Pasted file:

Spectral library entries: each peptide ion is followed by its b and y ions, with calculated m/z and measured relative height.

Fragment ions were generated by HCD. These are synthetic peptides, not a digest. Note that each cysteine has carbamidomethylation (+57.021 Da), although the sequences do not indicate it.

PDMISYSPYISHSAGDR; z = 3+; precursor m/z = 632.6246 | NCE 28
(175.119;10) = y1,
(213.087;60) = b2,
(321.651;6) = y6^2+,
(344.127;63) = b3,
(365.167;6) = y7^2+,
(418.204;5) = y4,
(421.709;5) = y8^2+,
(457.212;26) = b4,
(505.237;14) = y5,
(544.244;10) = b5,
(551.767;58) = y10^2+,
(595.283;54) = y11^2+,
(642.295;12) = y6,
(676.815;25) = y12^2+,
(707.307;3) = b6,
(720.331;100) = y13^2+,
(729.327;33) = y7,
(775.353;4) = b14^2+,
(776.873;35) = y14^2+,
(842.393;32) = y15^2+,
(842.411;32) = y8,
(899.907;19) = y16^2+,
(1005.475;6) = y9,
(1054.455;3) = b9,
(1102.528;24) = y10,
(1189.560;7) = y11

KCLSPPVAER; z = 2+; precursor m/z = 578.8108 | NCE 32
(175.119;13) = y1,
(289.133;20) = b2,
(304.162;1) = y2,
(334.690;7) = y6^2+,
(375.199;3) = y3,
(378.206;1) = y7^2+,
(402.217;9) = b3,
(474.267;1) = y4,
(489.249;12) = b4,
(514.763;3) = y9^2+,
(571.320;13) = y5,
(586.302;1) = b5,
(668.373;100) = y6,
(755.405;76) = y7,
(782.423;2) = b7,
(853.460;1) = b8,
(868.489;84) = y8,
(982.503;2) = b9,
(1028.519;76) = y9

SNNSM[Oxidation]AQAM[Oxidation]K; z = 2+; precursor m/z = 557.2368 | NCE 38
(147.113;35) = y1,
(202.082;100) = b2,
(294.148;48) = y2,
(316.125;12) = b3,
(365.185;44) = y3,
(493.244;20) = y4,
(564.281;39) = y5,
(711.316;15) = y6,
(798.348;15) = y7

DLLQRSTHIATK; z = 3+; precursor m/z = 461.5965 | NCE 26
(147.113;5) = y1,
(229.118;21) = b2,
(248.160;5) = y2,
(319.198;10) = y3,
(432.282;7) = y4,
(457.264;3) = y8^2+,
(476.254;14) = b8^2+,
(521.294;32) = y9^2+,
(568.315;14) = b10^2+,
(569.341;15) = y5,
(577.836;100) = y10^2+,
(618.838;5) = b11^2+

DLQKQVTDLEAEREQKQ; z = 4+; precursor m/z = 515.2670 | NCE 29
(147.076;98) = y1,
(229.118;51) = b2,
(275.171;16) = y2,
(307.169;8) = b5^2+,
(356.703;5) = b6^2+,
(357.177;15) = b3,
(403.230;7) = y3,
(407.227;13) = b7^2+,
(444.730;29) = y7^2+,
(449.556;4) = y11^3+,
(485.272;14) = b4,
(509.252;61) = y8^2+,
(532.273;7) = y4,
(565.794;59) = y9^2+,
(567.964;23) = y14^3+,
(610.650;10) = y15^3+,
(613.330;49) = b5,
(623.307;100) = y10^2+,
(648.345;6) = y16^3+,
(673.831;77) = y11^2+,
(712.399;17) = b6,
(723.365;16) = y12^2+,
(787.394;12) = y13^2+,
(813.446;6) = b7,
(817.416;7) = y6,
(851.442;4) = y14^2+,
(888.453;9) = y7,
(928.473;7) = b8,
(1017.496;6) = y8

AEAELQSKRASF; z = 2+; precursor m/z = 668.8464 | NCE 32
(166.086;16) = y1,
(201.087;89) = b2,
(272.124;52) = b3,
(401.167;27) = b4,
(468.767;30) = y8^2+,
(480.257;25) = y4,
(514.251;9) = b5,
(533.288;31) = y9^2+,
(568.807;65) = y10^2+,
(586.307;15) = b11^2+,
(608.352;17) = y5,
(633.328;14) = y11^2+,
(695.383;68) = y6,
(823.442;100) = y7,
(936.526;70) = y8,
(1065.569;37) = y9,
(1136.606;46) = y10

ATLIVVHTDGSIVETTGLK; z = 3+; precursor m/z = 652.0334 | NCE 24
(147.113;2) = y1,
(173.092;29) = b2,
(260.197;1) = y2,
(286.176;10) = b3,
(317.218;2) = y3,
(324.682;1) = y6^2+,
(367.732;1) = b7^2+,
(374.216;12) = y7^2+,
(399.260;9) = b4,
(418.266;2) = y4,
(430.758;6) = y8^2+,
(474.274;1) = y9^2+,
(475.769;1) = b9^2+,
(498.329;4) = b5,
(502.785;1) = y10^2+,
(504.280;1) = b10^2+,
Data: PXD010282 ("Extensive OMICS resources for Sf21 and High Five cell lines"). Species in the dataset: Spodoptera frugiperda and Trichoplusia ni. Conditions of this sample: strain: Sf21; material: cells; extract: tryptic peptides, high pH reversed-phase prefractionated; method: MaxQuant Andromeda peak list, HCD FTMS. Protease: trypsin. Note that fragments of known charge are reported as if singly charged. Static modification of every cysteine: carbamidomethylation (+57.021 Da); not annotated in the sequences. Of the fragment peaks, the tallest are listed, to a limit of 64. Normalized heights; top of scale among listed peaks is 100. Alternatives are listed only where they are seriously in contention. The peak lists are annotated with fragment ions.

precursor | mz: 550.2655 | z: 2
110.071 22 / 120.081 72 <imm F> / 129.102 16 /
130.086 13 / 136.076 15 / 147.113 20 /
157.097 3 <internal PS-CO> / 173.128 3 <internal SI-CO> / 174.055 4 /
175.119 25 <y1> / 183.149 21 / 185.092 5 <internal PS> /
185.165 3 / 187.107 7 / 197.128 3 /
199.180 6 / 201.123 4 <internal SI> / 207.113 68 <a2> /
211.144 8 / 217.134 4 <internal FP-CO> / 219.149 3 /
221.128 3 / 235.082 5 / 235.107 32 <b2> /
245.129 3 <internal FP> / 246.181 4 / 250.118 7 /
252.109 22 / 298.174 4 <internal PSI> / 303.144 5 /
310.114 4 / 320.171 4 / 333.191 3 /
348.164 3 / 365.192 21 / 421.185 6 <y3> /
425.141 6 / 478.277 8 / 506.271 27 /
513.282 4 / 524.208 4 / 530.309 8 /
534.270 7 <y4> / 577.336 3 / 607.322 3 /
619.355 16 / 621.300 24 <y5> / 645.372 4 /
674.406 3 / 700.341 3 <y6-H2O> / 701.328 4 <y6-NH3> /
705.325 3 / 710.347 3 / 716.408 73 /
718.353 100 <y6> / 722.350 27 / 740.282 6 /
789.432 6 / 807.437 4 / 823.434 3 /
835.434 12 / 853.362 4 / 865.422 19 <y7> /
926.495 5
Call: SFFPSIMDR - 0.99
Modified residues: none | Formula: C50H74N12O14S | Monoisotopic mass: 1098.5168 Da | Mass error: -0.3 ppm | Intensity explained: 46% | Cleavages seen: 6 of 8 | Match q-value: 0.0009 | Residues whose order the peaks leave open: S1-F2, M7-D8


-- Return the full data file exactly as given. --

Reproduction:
Spectral library entries: each peptide ion is followed by its b and y ions, with calculated m/z and measured relative height.

Fragment ions were generated by HCD. These are synthetic peptides, not a digest. Note that each cysteine has carbamidomethylation (+57.021 Da), although the sequences do not indicate it.

PDMISYSPYISHSAGDR; z = 3+; precursor m/z = 632.6246 | NCE 28
(175.119;10) = y1,
(213.087;60) = b2,
(321.651;6) = y6^2+,
(344.127;63) = b3,
(365.167;6) = y7^2+,
(418.204;5) = y4,
(421.709;5) = y8^2+,
(457.212;26) = b4,
(505.237;14) = y5,
(544.244;10) = b5,
(551.767;58) = y10^2+,
(595.283;54) = y11^2+,
(642.295;12) = y6,
(676.815;25) = y12^2+,
(707.307;3) = b6,
(720.331;100) = y13^2+,
(729.327;33) = y7,
(775.353;4) = b14^2+,
(776.873;35) = y14^2+,
(842.393;32) = y15^2+,
(842.411;32) = y8,
(899.907;19) = y16^2+,
(1005.475;6) = y9,
(1054.455;3) = b9,
(1102.528;24) = y10,
(1189.560;7) = y11

KCLSPPVAER; z = 2+; precursor m/z = 578.8108 | NCE 32
(175.119;13) = y1,
(289.133;20) = b2,
(304.162;1) = y2,
(334.690;7) = y6^2+,
(375.199;3) = y3,
(378.206;1) = y7^2+,
(402.217;9) = b3,
(474.267;1) = y4,
(489.249;12) = b4,
(514.763;3) = y9^2+,
(571.320;13) = y5,
(586.302;1) = b5,
(668.373;100) = y6,
(755.405;76) = y7,
(782.423;2) = b7,
(853.460;1) = b8,
(868.489;84) = y8,
(982.503;2) = b9,
(1028.519;76) = y9

SNNSM[Oxidation]AQAM[Oxidation]K; z = 2+; precursor m/z = 557.2368 | NCE 38
(147.113;35) = y1,
(202.082;100) = b2,
(294.148;48) = y2,
(316.125;12) = b3,
(365.185;44) = y3,
(493.244;20) = y4,
(564.281;39) = y5,
(711.316;15) = y6,
(798.348;15) = y7

DLLQRSTHIATK; z = 3+; precursor m/z = 461.5965 | NCE 26
(147.113;5) = y1,
(229.118;21) = b2,
(248.160;5) = y2,
(319.198;10) = y3,
(432.282;7) = y4,
(457.264;3) = y8^2+,
(476.254;14) = b8^2+,
(521.294;32) = y9^2+,
(568.315;14) = b10^2+,
(569.341;15) = y5,
(577.836;100) = y10^2+,
(618.838;5) = b11^2+

DLQKQVTDLEAEREQKQ; z = 4+; precursor m/z = 515.2670 | NCE 29
(147.076;98) = y1,
(229.118;51) = b2,
(275.171;16) = y2,
(307.169;8) = b5^2+,
(356.703;5) = b6^2+,
(357.177;15) = b3,
(403.230;7) = y3,
(407.227;13) = b7^2+,
(444.730;29) = y7^2+,
(449.556;4) = y11^3+,
(485.272;14) = b4,
(509.252;61) = y8^2+,
(532.273;7) = y4,
(565.794;59) = y9^2+,
(567.964;23) = y14^3+,
(610.650;10) = y15^3+,
(613.330;49) = b5,
(623.307;100) = y10^2+,
(648.345;6) = y16^3+,
(673.831;77) = y11^2+,
(712.399;17) = b6,
(723.365;16) = y12^2+,
(787.394;12) = y13^2+,
(813.446;6) = b7,
(817.416;7) = y6,
(851.442;4) = y14^2+,
(888.453;9) = y7,
(928.473;7) = b8,
(1017.496;6) = y8

AEAELQSKRASF; z = 2+; precursor m/z = 668.8464 | NCE 32
(166.086;16) = y1,
(201.087;89) = b2,
(272.124;52) = b3,
(401.167;27) = b4,
(468.767;30) = y8^2+,
(480.257;25) = y4,
(514.251;9) = b5,
(533.288;31) = y9^2+,
(568.807;65) = y10^2+,
(586.307;15) = b11^2+,
(608.352;17) = y5,
(633.328;14) = y11^2+,
(695.383;68) = y6,
(823.442;100) = y7,
(936.526;70) = y8,
(1065.569;37) = y9,
(1136.606;46) = y10

ATLIVVHTDGSIVETTGLK; z = 3+; precursor m/z = 652.0334 | NCE 24
(147.113;2) = y1,
(173.092;29) = b2,
(260.197;1) = y2,
(286.176;10) = b3,
(317.218;2) = y3,
(324.682;1) = y6^2+,
(367.732;1) = b7^2+,
(374.216;12) = y7^2+,
(399.260;9) = b4,
(418.266;2) = y4,
(430.758;6) = y8^2+,
(474.274;1) = y9^2+,
(475.769;1) = b9^2+,
(498.329;4) = b5,
(502.785;1) = y10^2+,
(504.280;1) = b10^2+,
Data: PXD010282 ("Extensive OMICS resources for Sf21 and High Five cell lines"). Species in the dataset: Spodoptera frugiperda and Trichoplusia ni. Conditions of this sample: strain: Sf21; material: cells; extract: tryptic peptides, high pH reversed-phase prefractionated; method: MaxQuant Andromeda peak list, HCD FTMS. Protease: trypsin. Note that fragments of known charge are reported as if singly charged. Static modification of every cysteine: carbamidomethylation (+57.021 Da); not annotated in the sequences. Of the fragment peaks, the tallest are listed, to a limit of 64. Normalized heights; top of scale among listed peaks is 100. Alternatives are listed only where they are seriously in contention. The peak lists are annotated with fragment ions.

precursor | mz: 550.2655 | z: 2
110.071 22 / 120.081 72 <imm F> / 129.102 16 /
130.086 13 / 136.076 15 / 147.113 20 /
157.097 3 <internal PS-CO> / 173.128 3 <internal SI-CO> / 174.055 4 /
175.119 25 <y1> / 183.149 21 / 185.092 5 <internal PS> /
185.165 3 / 187.107 7 / 197.128 3 /
199.180 6 / 201.123 4 <internal SI> / 207.113 68 <a2> /
211.144 8 / 217.134 4 <internal FP-CO> / 219.149 3 /
221.128 3 / 235.082 5 / 235.107 32 <b2> /
245.129 3 <internal FP> / 246.181 4 / 250.118 7 /
252.109 22 / 298.174 4 <internal PSI> / 303.144 5 /
310.114 4 / 320.171 4 / 333.191 3 /
348.164 3 / 365.192 21 / 421.185 6 <y3> /
425.141 6 / 478.277 8 / 506.271 27 /
513.282 4 / 524.208 4 / 530.309 8 /
534.270 7 <y4> / 577.336 3 / 607.322 3 /
619.355 16 / 621.300 24 <y5> / 645.372 4 /
674.406 3 / 700.341 3 <y6-H2O> / 701.328 4 <y6-NH3> /
705.325 3 / 710.347 3 / 716.408 73 /
718.353 100 <y6> / 722.350 27 / 740.282 6 /
789.432 6 / 807.437 4 / 823.434 3 /
835.434 12 / 853.362 4 / 865.422 19 <y7> /
926.495 5
Call: SFFPSIMDR - 0.99
Modified residues: none | Formula: C50H74N12O14S | Monoisotopic mass: 1098.5168 Da | Mass error: -0.3 ppm | Intensity explained: 46% | Cleavages seen: 6 of 8 | Match q-value: 0.0009 | Residues whose order the peaks leave open: S1-F2, M7-D8